Professor Marie Orton describes the difficulties of international migration as a preview of International Cinema’s screening of The Golden Door.
As the United States continues to debate immigration and the prospects of everything from border walls to merit-based point systems, the country runs the risk of over-politicizing an issue that has always had the marginalized at its core. For many, the United States represents the chance at a new life and an escape from the struggles and turmoil of conflict and poverty. The individual stories of migrants making the journey to the United States are ones of courage, and it has been the goal of BYU’s International Cinema this semester to showcase these efforts. The latest addition to IC’s Migration Film Series was The Golden Door (2006) which was introduced by Italian professor Marie Orton as a “beautiful film about painful issues.”
Orton contextualized the film by outlining the United States’ complex history of immigration law. Until the second half of the nineteenth century, any individual who was able to travel to America was essentially given the opportunity to pursue a new life. However, over time, the United States shifted its stance. Legislation such as the 1924 Immigration Act and the Chinese Exclusion Act curtailed or limited immigration from certain countries whose citizens were considered undesirable, while cultural shifts (like the persecution of minorities and migrants at the hands of the Ku Klux Klan) further intensified the idea that immigrants were unwelcome in the United States. Italy was one of these countries whose citizens were considered unwelcome. However, as demonstrated in The Golden Door, for millions of Italian immigrants at the turn of the twentieth century, men and women were left with the choice of living with nothing in the Old World or pursuing the possibility of something more in the New World.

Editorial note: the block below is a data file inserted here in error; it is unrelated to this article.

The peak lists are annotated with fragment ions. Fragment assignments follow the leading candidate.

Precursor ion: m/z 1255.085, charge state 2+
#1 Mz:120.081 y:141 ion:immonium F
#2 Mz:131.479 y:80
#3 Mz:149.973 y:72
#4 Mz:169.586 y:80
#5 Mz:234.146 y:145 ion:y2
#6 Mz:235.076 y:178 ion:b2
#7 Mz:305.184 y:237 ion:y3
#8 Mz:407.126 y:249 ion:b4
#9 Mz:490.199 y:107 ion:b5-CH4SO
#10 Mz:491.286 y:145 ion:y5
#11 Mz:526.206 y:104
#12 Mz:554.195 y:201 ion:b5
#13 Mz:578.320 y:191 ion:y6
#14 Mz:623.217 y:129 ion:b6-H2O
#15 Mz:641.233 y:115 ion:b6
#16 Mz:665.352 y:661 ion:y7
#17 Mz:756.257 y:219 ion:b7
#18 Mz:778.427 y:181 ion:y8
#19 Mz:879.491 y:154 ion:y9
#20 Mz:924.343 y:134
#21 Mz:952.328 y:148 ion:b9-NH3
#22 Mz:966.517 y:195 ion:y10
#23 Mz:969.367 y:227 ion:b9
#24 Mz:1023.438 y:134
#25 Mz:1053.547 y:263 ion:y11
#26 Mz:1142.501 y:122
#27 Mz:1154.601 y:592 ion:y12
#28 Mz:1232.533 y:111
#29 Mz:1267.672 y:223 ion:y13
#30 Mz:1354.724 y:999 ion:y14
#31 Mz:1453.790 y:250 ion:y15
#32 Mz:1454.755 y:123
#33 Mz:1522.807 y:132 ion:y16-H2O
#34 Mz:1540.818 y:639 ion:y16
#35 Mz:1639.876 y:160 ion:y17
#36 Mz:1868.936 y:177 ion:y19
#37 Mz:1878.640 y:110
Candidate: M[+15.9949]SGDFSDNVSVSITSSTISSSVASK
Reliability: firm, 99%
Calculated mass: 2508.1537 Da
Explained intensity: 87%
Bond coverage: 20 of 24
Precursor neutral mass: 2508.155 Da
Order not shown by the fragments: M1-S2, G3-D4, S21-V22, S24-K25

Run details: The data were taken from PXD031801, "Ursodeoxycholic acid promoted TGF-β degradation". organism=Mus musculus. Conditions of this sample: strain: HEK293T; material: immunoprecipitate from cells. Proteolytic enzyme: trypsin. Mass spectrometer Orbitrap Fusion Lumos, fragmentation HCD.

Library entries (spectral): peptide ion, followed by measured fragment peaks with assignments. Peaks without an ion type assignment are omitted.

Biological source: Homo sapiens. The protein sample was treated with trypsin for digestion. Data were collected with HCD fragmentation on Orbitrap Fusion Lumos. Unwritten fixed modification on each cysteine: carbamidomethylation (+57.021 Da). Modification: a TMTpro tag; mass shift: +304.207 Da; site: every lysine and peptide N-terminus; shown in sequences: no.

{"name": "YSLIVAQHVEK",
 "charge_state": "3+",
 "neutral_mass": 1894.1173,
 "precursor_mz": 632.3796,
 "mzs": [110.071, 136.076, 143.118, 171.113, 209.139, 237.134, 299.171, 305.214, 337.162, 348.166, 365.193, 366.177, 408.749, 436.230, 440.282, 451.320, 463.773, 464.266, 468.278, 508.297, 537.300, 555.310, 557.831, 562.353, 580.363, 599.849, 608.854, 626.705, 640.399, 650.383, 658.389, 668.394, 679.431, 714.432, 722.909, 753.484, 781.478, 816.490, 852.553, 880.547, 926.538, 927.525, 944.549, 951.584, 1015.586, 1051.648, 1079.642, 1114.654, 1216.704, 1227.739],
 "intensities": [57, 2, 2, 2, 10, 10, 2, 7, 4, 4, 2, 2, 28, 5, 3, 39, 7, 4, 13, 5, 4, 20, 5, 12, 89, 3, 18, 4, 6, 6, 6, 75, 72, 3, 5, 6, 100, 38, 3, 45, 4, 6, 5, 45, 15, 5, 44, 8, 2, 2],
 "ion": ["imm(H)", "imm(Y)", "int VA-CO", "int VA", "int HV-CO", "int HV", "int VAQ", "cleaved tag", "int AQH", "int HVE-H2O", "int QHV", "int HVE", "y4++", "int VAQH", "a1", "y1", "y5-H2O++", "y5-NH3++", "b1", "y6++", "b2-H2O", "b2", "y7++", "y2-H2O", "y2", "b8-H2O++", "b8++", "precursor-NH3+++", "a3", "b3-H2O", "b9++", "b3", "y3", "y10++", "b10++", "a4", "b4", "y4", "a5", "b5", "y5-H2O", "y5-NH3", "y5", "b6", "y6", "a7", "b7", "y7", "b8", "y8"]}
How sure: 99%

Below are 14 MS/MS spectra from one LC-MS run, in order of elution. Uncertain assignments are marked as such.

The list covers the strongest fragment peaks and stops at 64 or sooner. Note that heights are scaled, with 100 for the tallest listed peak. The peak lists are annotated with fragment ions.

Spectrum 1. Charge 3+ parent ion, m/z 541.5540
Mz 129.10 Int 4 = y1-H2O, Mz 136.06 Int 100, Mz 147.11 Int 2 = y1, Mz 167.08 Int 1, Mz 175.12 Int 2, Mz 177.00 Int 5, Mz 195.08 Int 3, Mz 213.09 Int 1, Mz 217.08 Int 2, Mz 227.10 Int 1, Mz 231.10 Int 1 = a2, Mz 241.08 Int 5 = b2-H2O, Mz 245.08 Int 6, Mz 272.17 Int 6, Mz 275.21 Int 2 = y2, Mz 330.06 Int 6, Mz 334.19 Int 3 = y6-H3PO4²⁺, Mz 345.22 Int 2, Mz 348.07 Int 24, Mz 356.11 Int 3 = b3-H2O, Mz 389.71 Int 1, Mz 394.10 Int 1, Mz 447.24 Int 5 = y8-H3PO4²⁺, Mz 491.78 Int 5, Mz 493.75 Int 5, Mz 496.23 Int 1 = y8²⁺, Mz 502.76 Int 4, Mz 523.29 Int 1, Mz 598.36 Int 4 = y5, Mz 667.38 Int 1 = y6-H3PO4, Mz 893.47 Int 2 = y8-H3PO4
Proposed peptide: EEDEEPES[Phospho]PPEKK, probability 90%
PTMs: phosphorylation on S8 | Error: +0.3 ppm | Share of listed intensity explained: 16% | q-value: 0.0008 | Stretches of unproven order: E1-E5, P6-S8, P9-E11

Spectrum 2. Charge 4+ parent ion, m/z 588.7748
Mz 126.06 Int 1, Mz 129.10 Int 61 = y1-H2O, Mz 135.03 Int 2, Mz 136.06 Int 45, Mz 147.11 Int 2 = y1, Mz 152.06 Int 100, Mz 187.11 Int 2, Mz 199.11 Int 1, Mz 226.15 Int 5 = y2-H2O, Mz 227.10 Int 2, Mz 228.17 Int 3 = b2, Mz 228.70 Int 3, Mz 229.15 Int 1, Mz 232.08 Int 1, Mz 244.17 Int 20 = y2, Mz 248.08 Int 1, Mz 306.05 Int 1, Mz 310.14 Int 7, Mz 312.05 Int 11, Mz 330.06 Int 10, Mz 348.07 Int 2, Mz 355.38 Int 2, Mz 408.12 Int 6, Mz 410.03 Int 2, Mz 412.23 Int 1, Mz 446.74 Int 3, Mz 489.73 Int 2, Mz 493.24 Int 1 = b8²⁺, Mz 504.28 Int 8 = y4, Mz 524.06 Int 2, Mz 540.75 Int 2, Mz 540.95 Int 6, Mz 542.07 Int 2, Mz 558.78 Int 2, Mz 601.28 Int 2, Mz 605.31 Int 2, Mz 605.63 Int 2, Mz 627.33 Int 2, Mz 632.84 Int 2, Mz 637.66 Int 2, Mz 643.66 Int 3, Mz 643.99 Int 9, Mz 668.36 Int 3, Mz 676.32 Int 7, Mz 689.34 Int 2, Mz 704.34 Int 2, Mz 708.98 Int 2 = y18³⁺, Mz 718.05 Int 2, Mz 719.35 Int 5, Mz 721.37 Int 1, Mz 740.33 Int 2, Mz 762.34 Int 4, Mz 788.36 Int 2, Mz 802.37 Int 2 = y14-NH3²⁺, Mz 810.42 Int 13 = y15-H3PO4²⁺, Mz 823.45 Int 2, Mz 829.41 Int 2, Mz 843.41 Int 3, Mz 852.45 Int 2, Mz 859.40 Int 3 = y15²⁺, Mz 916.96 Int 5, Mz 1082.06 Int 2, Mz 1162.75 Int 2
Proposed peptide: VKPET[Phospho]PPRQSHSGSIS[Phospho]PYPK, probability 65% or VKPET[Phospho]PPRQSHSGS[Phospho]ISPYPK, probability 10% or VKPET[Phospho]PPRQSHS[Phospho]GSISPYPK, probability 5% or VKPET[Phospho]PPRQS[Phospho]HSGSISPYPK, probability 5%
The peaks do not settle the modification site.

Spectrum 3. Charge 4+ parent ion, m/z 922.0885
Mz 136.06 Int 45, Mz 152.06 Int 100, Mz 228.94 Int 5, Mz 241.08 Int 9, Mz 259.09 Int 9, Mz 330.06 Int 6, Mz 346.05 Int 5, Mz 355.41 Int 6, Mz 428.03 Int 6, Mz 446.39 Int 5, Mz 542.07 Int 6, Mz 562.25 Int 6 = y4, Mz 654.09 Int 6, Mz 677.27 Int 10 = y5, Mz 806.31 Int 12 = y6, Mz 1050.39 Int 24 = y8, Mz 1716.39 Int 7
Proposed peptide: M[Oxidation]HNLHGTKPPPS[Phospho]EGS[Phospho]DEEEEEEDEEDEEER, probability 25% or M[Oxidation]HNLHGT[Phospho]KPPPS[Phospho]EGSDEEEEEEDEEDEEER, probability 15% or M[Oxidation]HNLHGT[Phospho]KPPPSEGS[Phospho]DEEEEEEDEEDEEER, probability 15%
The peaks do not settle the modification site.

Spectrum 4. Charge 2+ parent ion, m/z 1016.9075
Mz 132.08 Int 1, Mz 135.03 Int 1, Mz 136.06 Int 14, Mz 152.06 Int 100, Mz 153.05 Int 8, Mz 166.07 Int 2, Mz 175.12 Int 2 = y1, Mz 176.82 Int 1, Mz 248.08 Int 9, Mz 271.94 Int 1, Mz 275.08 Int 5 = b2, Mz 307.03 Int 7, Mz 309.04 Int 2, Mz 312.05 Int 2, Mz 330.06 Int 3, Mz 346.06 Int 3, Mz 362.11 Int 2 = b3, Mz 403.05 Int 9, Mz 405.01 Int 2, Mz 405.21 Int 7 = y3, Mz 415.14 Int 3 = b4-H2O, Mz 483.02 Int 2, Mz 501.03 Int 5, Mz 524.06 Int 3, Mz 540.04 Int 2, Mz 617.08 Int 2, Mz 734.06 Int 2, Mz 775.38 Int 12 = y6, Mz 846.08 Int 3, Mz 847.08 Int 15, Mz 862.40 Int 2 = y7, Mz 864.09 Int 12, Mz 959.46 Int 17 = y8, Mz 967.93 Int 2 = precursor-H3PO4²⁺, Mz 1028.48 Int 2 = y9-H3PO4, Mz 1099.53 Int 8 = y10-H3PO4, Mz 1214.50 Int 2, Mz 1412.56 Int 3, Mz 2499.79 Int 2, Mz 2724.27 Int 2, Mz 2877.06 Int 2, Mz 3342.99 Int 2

Still, taking a chance on the New World came with significant costs. Orton explained that “if you [wanted] to come to the United States, you [needed] to get Americanized.” Since the early twentieth century, the United States has been heralded as a “melting pot” of cultures and people, but this notion of supposedly mingling all cultures equally generally translated into immigrants being expected to erase the differences from their heritage as the cost of admission. Orton acknowledged that nineteenth-century American culture required this assimilation and transmitted the idea that “you can come if you are not too different.” Attitudes concerning immigration have evolved somewhat as exemplified by the “mosaic” ideal: instead of a melting pot, we now claim to embrace all cultures equally and promote harmony between different cultures and peoples, at least ostensibly. Nevertheless, the prevailing assimilationist attitudes in the early twentieth century, when The Golden Door is set, created yet another barrier for migrants searching for a better life.
In order to showcase the difficulties of migration, Orton detailed how The Golden Door is split into three parts that embody the full immigrant journey. The film’s first portion showcases life in rural Italy and the beliefs and mysticism that dominated much of the Old World, while the second section details the voyage from Italy to the United States. Orton described the hardships of crossing and noted how vessels often contained entire worlds comprising life, death, love, and loss as migrants transitioned to their new lives. The conclusion of the film sees the arrival of the ship at the titular golden door of Ellis Island. Even with the arduous journey complete, Ellis Island represents the last barrier before the start of a new life, and this final hurdle requires sacrifice so great that the film’s characters are left wondering if their sacrifices will bring the hoped-for prosperity.
—Eric Baker (News Media, ’18)
Eric Baker covers events for BYU’s International Cinema. He is a senior pursuing a degree in news media with a minor in political science.